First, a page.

Engender proves its technology’s ability to sort sperm by sex

Engender Technologies is developing a revolutionary laser-based method for sexing livestock sperm, targeting the US$2 billion dairy artificial insemination industry. The Company has successfully concluded laboratory trials and is preparing for scaling commercialization.t

Recently, Engender has proven the efficacy of its prototype system, showing it is able to consistently sort sperm by sex to enrich X-chromosome bearing bull sperm cells.

There is an unmet market need in the international animal breeding industry for an affordable and effective sperm sex sorting product, notably in the dairy sector.

Sex sorting will sustainably accelerate genetic gain and improve cost efficiencies in large animal reproduction. The impact of this technology for the economics of the global dairy industry is huge says Engender founding scientist, Professor Cather Simpson.

“Our technology shows significant results with proof of sperm enrichment. Engender’s microfluidic chip prototype is doing what we wanted it to do. The end objective of this technology is to provide dairy farmers with increased genetic control over their herds. Access to a low-cost sex selection technology for dairy would enable farmers to breed off the top half of their herd to double the current rate of genetic gain.”

Engender’s technology uses lasers to perform a variety of functions that result in effectively sorting sperm by sex, while at the same time being gentle on the cells which helps preserve the sperm’s fertility. Having control over whether the calf will be born a male or female is extremely attractive to Artificial Insemination businesses and dairy farmers. Elite female calves bred for their dairying characteristics can be slotted into the production scheme, while male calves offer less utility to dairy farmers.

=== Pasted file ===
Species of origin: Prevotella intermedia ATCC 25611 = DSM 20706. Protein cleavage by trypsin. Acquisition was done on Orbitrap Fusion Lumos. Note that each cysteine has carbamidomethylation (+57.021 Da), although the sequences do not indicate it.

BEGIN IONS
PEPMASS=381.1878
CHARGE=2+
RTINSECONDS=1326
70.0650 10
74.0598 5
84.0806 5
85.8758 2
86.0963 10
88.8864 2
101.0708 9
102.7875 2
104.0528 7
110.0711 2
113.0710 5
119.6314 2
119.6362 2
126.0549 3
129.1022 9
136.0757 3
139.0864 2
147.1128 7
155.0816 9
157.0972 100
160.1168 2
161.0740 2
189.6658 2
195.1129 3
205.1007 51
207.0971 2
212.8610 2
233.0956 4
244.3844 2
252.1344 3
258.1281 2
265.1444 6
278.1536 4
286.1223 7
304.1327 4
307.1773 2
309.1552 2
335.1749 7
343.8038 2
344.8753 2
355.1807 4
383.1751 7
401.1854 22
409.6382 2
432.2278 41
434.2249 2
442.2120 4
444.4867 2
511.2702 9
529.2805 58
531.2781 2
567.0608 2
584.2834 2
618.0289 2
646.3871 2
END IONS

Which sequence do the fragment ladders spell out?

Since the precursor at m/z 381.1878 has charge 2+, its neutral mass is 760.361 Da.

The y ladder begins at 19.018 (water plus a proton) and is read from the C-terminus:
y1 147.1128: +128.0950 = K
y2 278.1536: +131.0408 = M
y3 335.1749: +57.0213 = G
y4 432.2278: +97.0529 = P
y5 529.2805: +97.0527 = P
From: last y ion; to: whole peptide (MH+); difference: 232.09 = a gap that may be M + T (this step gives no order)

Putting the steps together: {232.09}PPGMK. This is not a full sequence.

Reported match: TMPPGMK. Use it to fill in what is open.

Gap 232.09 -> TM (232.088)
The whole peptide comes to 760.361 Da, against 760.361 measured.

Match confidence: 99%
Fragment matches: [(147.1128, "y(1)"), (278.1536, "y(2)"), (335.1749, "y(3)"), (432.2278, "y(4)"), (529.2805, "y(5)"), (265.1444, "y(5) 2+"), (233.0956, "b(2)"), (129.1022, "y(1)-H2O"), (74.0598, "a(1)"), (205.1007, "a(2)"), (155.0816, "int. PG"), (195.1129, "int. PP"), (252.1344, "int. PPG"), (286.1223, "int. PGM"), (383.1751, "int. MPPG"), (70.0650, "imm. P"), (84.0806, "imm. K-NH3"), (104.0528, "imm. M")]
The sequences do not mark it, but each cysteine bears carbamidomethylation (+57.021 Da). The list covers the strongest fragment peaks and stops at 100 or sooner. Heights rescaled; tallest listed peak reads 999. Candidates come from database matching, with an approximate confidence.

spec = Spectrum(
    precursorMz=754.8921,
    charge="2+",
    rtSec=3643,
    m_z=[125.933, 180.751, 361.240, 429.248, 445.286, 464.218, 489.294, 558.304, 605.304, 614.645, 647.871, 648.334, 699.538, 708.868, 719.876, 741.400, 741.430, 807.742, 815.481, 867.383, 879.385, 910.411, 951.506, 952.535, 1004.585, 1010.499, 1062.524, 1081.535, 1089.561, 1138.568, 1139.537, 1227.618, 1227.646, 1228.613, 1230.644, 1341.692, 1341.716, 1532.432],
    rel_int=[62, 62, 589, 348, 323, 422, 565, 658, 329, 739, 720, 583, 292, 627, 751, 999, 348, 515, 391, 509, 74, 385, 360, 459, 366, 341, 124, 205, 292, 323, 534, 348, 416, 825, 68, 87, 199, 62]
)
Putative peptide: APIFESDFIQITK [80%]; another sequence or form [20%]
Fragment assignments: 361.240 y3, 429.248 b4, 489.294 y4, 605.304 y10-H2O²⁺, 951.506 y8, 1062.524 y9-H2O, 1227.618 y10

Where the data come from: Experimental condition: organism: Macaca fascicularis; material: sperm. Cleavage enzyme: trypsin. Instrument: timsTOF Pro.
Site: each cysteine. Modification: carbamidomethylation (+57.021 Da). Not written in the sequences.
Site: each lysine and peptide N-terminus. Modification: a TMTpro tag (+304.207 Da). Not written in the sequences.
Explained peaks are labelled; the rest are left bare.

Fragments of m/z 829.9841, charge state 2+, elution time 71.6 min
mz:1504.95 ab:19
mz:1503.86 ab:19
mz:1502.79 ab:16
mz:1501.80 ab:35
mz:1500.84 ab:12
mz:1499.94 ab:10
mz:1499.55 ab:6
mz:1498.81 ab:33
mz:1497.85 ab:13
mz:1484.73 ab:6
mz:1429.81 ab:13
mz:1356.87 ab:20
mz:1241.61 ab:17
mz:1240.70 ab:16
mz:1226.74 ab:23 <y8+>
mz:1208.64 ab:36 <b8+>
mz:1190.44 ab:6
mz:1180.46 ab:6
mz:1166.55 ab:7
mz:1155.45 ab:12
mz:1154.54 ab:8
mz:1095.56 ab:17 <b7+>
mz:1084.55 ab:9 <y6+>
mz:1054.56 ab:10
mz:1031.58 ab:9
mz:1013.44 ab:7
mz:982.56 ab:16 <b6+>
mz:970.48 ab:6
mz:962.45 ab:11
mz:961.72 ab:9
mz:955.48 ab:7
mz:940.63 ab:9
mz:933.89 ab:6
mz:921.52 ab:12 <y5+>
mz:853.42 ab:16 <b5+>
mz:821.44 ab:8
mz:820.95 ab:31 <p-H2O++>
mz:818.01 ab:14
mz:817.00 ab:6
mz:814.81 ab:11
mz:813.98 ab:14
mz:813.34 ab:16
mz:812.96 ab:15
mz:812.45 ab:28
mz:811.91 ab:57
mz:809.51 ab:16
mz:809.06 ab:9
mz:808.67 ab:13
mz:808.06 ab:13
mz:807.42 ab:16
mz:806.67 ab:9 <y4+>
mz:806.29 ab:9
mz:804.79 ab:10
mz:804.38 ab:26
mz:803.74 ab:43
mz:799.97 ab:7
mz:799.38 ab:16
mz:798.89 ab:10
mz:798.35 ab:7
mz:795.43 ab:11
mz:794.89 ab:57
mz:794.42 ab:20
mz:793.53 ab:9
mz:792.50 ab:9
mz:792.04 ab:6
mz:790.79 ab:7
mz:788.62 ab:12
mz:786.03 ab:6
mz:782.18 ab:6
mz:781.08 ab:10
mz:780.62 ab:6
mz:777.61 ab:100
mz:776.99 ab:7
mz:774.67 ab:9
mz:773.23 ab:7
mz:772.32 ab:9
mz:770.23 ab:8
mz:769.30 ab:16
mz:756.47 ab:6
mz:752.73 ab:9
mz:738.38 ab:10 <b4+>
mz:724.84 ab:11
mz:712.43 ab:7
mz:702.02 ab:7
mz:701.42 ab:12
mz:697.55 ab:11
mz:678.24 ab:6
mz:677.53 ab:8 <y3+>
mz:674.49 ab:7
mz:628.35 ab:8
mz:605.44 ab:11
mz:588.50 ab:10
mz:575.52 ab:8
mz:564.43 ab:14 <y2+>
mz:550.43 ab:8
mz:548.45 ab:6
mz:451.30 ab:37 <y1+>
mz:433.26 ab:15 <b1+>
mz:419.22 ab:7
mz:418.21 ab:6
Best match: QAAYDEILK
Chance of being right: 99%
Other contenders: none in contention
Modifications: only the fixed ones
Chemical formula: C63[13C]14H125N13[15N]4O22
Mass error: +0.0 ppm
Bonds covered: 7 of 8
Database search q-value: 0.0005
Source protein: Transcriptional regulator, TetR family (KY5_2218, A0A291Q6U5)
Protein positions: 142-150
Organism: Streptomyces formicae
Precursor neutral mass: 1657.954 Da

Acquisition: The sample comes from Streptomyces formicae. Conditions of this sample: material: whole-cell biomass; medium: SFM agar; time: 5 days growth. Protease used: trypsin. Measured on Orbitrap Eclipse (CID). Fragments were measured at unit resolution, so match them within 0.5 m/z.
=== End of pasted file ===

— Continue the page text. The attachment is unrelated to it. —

Engender believes its technology can be brought to market with low capital and low operating costs. Three of the world’s largest artificial insemination companies have signed option-to-license agreements. In 2016 Engender was named winner of the Ag-Tech Sector of the World Cup Tech Challenge in Silicon Valley, and one of the ‘Five Most Innovative Startups at Series A and Beyond’ by AgFunder.

In August, Engender’s first key patent was allowed in the US, and its patent attorneys have confidence that it will be granted in our other key markets. This will assist in future discussions with potential licensees, significant investors or acquirers. The company is also preparing a further eleven patent applications related to individual aspects of the technology. In combination with two complementary technologies already in-license from the University of California San Diego, these are expected to provide Engender with strong protection of its system.

Engender is now moving to scale up to full commercialization in the next 18 months.

“Engender has been building the skills, scientific insight and resource to ensure it can offer a sex-separation system at low cost and high sperm viability” says Brent Ogilvie, Engender’s CEO.

“This latest achievement is a strong foothold taking us even closer to meeting the real need for effective, affordable artificial insemination technology.”

Following this success, Engender has been recently profiled in several leading agricultural, dairying and agtech publications in the USA, including Forbes most recently.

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